I will always remember my first financial resolution. I was 23 years old and I had bravely moved from Ottawa to Toronto for a new job working on Bay Street. I had a funky apartment in an old house on Spadina Road and I thought I had hit the big time.

After an exciting first week at work the weekend rolled around and I was confronted by the fact that my apartment was dirty. I had been brought up in a traditional household and my mother kept our home spic-and-span. Her message to me had always been, “you study, I’ll clean”, so I really had no idea where to start.

I went out and bought a bunch of cleaning supplies, I put on my rattiest sweat pants and I got down to work. After about an hour of scrubbing and mopping I was struck by a profound thought: I was going to hire a cleaning person. And not only that, in that moment I made a vow to myself that I would always earn enough money to never ever (ever) have to clean my own home for the rest of my life! It’s not that I don’t know how: I am often up at 4 am scooping and scrubbing carpets when my pup has been unwell. It is that I always want to make enough money to have the weekly stuff done.

I have kept that financial resolution for 34 years now. I think the reason people don’t normally keep New Year’s resolutions is that they aren’t meaningful to them at a deep level. Usually it is about losing five pounds or joining a fitness club.

To actually keep a resolution, you need to have a fierce inner motivation.

What motivates women to make financial resolutions and keep them?

Kate is a CEO in Oslo, Norway:

“From a young age, I had always had a fear of not having enough. It was related to most things in my life: high enough grades, good enough soccer cleats, strong enough achievements. I had always been striving for more. I remember being 10 or 11 years old and thinking when ‘when I grow up, I don’t want to have to worry how much my favourite things cost.’ I simply did not want to have to worry about spending on the things I wanted most. I had in my head that if I was to work really hard in school, eventually it would turn into earning enough to not have these worries any longer. Somehow that strategy worked out for me; however, I must say, there is an ever-growing list of things for which to work hard for, although these days the goals are not as tangible and most cannot be bought.”

Camilla is an Angel Investor in Bergen, Sweden:

“Growing up in the north of Sweden I learned nothing at all about money, but I watched my mother (a single Mom) work three or four jobs at a time. I recall having a vivid thought when I was 13 or 14 years old: “I will make money, so I can take care of my Mom.”

Helene is a Tax Partner in Paris, France:

“At age 16, I was most impressed with a friend of my mother’s. She had been educated to become the perfect housewife but said no – she wanted to be a doctor. She took me aside and asked me, a) where I would like to live, b) the type of people I wanted to interact with, younger, older, bright, sick, etc. and, c) how much I thought I would need to earn to be able to live there. This really made an impression on me. I realized I needed to be honest with myself about the living standards that I wanted to have. It is very important to ask yourself the right questions.”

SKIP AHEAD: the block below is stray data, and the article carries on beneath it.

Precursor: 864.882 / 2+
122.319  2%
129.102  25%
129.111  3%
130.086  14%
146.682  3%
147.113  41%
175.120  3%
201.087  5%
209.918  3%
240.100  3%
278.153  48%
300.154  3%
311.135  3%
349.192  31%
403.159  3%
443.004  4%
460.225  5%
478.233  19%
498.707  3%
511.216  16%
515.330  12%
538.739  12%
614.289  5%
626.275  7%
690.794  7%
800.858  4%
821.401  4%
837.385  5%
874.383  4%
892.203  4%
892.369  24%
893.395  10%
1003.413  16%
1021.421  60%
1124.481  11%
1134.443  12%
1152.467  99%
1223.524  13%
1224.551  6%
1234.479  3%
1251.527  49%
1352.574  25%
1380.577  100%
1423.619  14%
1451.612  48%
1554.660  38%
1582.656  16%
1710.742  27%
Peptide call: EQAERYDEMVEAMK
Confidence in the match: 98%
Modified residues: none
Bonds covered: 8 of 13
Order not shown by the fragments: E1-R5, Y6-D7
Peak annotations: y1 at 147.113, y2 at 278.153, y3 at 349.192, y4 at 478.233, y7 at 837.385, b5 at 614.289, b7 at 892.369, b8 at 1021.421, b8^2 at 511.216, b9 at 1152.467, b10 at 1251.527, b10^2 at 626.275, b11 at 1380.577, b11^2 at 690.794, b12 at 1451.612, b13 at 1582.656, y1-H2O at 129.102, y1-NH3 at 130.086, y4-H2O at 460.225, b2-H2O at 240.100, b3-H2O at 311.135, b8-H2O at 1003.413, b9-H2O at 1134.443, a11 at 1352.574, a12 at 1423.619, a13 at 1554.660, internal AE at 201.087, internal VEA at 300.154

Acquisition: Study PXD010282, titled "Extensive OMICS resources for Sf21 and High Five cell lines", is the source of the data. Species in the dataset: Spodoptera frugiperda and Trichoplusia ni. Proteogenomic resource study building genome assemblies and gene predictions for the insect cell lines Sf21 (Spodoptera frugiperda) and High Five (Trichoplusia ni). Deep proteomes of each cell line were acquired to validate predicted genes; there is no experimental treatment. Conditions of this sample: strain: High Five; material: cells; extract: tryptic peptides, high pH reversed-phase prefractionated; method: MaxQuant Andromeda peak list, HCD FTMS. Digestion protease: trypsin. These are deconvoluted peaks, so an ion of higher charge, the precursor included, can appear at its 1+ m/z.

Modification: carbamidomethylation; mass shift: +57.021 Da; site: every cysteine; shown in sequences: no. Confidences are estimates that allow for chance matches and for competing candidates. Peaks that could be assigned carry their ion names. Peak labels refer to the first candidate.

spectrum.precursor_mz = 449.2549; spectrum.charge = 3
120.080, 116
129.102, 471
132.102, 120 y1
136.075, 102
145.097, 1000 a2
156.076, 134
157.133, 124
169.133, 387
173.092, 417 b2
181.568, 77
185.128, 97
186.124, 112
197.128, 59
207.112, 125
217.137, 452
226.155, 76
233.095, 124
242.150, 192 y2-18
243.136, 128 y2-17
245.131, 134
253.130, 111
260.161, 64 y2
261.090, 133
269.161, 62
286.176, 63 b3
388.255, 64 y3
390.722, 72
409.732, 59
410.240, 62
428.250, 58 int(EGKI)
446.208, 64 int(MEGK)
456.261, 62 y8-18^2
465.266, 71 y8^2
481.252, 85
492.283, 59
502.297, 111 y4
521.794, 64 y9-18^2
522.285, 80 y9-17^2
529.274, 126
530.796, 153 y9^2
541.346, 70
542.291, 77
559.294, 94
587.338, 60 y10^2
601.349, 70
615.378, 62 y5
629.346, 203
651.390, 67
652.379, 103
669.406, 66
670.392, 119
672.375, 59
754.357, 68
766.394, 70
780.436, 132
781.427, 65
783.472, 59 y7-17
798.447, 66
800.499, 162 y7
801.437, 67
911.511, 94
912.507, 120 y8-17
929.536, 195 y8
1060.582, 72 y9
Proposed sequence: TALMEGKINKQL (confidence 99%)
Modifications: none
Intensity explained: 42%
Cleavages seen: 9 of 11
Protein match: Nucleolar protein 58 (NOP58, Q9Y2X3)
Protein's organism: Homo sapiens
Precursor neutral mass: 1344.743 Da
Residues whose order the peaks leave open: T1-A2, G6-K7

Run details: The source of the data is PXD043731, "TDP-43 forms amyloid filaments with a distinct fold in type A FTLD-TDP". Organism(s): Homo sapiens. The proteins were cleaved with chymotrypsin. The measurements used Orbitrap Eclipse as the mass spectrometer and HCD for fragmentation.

Anne Marie is a Senior Executive in Copenhagen, Denmark:

“Although my Mom had nothing to do with the money management in our family, she is a feminist, and this had a great influence on me. She trained me never to take any ‘B.S.’ from a man, and that men and women are equal. She had worked as a legal secretary and had a front row seat watching how the men had all of the management positions in the law firm and they were living more privileged lives both professionally and privately. She gave me very clear advice to “sit on the management team, don’t be a secretary.”

Girls and women absorb either explicit or implicit financial messages from female and male role models. These essential messages will help shape values around money and maybe even inform life paths.

What messages are you sending to the next generation?

Each of us has the power to influence a younger woman and maybe even motivate her to form a financial resolution that will lead to a life of financial independence and freedom.

Barbara Stewart, CFA is one of the world’s leading researchers on women and finance, focusing on real life financial behaviours and providing global insights into how smart women think and communicate. Barbara is an advocate for women, for diversity, and for financial education. In addition to her Rich Thinking® research, Barbara uses her proprietary research skills to work as an Executive Interviewer on a project basis for global financial institutions seeking to gain a deeper understanding of their key stakeholders, both women and men. Barbara is a frequent interview guest on TV, radio and print, both financial and general interest. She is a contributor to the CFA Institute’s Enterprising Investor website. For more information about Barbara’s research, please see www.barbarastewart.ca.